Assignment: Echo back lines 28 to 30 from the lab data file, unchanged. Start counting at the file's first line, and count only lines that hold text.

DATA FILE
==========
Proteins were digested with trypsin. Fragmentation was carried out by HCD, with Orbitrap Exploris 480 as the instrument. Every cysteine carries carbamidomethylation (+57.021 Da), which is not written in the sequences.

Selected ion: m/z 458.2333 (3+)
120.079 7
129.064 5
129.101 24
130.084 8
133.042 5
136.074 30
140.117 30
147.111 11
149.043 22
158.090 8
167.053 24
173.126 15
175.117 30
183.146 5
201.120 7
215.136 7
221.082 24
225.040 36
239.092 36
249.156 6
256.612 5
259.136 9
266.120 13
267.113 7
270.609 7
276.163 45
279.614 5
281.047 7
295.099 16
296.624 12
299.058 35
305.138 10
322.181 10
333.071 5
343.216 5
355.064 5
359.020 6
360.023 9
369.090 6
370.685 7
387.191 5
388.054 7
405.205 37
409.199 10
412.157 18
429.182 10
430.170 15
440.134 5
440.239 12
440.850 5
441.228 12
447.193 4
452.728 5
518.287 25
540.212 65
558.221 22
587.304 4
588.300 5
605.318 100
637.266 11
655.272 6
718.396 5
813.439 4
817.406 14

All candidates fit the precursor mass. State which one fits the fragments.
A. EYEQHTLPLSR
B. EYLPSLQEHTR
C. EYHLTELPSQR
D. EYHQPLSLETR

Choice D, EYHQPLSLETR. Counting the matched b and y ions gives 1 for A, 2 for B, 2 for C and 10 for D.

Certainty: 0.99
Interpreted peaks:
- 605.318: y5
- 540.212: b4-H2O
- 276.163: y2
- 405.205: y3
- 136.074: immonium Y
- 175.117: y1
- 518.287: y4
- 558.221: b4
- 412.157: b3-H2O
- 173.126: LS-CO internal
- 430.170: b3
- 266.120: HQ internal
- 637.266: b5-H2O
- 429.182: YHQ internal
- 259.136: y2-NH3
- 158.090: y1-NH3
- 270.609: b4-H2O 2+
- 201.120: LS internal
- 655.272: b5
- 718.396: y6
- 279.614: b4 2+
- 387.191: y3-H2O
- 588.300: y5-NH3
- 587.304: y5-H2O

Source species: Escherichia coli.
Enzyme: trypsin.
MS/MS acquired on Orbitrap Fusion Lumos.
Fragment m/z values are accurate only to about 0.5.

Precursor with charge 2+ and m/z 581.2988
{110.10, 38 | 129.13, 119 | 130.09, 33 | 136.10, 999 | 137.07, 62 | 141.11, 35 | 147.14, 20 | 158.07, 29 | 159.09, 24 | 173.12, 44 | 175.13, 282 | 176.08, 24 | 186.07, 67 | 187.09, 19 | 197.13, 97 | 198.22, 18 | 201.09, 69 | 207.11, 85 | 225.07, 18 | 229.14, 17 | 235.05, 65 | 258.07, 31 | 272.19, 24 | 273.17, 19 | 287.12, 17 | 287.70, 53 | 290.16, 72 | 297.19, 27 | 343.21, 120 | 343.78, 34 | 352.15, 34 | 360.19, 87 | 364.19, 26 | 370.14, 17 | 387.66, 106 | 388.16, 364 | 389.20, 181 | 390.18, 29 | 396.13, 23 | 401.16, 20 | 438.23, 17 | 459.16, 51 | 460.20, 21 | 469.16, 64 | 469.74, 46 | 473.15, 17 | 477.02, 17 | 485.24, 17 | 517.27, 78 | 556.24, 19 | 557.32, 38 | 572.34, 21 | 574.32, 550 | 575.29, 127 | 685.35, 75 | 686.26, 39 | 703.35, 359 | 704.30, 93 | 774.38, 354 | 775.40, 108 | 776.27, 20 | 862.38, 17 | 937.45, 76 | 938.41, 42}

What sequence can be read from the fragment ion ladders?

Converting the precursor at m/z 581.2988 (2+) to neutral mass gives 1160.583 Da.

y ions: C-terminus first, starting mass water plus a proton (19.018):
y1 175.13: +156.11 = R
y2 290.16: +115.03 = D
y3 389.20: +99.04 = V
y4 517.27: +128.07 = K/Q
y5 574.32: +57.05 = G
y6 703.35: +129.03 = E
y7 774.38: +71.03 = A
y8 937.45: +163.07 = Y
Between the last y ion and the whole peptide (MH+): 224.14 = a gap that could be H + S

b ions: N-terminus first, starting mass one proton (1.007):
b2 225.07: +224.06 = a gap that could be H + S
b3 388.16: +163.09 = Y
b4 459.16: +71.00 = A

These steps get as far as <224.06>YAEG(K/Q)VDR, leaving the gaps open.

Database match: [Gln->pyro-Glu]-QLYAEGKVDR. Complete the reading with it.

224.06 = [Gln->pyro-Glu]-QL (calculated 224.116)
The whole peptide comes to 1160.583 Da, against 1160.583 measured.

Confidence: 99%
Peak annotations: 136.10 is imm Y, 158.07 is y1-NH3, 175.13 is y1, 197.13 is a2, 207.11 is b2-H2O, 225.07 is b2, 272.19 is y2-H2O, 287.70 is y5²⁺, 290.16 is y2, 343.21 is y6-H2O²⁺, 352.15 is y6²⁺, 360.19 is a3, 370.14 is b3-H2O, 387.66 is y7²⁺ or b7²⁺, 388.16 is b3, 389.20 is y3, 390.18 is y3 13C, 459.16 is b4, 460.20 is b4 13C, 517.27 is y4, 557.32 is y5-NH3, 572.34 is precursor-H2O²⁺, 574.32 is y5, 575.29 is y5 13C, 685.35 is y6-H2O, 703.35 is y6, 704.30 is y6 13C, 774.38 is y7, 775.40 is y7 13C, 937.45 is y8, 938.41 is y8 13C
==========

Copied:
276.163 45
279.614 5
281.047 7